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The Honolulu Advertiser
Posted on: Sunday, December 11, 2005

Bucks for blanks

By Greg Wiles
Advertiser Staff Writer

Glenn Miyasaki, a Mo'ili'ili-based custom surfboard shaper, is looking for another source of foam blanks now that Clark Foam has folded.

GREGORY YAMAMOTO | The Honolulu Advertiser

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“This industry that’s filled with macho bravado, adventure-seeking risk-takers has been reduced to a bunch of panicked children.” JIMMY WATKINS | part-time surfboard shaper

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Glenn Miyasaki, a Mo'ili'ili-based custom surfboard shaper, is looking for another source of foam blanks now that Clark Foam has folded.

GREGORY YAMAMOTO | The Honolulu Advertiser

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Hawai'i surfboard makers scurrying for surfboard blanks in the wake of Clark Foam's shutdown might look no further than their computer screens. Foam slabs made by Clark are showing up on eBay with starting bid prices as much as 50 percent more than what they previously cost.

Last week, a 9-foot-1-inch longboard blank was listed with a starting price of $200, while a blank for a bigger board was listed at $250.

Demand for the specialized foam slabs that are shaped into surfboards soared on Monday when Clark Foam, the world's largest blank maker, announced without warning that it was closing immediately. Its shuttering reverberated in Hawai'i, where the state's estimable surf industry began a hurried search for new blank sources. While many O'ahu surf shops have since kept board prices unchanged, some have raised them by as much as $150.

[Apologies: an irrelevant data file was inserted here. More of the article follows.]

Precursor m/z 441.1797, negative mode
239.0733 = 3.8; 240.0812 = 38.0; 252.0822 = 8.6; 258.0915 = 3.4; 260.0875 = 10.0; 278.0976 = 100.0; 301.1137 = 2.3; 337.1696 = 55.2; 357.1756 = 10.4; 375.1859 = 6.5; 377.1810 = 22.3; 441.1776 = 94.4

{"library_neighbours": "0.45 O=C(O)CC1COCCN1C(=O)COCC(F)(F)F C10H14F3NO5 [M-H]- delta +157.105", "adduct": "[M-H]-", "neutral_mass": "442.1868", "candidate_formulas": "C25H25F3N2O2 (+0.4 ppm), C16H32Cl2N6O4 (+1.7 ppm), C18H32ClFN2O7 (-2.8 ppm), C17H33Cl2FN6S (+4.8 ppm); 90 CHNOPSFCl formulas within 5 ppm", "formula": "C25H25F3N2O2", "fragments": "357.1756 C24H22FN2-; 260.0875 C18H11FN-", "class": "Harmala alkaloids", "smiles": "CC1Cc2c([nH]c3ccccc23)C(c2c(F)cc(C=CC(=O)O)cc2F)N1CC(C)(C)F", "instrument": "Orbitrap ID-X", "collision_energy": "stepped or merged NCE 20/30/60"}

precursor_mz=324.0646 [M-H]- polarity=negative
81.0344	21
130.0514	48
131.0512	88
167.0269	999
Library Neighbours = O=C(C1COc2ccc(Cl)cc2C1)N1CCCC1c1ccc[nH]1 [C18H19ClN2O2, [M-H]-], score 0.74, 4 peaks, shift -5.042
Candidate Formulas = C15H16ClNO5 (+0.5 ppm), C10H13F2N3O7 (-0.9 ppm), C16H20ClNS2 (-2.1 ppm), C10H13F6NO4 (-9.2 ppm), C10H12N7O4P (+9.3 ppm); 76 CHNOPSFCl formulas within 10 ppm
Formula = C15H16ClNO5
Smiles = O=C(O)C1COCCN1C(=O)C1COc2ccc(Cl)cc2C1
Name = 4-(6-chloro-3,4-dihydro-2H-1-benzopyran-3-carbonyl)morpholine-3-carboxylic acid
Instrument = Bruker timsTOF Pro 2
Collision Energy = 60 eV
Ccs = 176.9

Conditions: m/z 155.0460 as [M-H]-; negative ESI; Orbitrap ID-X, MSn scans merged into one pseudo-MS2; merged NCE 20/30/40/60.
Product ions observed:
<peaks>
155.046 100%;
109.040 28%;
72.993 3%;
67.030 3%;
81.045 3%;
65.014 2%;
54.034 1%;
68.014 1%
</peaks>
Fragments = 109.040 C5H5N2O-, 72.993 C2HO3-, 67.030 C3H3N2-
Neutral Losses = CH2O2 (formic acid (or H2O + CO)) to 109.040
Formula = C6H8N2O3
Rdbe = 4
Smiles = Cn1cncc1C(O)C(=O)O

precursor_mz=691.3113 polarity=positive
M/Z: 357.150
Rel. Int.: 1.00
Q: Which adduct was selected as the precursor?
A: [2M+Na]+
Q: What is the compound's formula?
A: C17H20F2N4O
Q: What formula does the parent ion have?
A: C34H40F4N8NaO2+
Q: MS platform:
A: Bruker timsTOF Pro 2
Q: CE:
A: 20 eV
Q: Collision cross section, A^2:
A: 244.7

"This industry that's filled with macho bravado, adventure-seeking risk-takers has been reduced to a bunch of panicked children," said Jimmy Watkins, 39, a part-time surfboard shaper who listed a blank for $50,000 as a gag on eBay. "It was my attempt at shedding some reasonability in a panicked situation."

While Watkins' auction was clearly a hoax, at least one potential buyer said he'd pay $1,500, or $750 a piece, when Watkins mentioned he had two longboard blanks he could sell. That's 10 times what he paid for them.

Watkins said he may sell the blanks at that price and donate the money to the Child Protection Coalition, a charity. "This is the oil embargo (of the 1970s) for the surfboard industry," Watkins said.

EBay, the world's largest Web marketplace, has become a popular venue for get-rich-quick artists selling items from infamous companies, including Enron Corp. and WorldCom Corp. Martha Stewart's brother tried to sell belongings that were previously owned by the queen of homemaking while she awaited sentencing last year for obstructing justice.

For board builders with small operations, obtaining more blanks is more than hooking onto surf memorabilia. Many in the business expect an exodus by some of the shapers, fiberglass laminators, airbrushers, sanders and others who have a hand in producing a surfboard.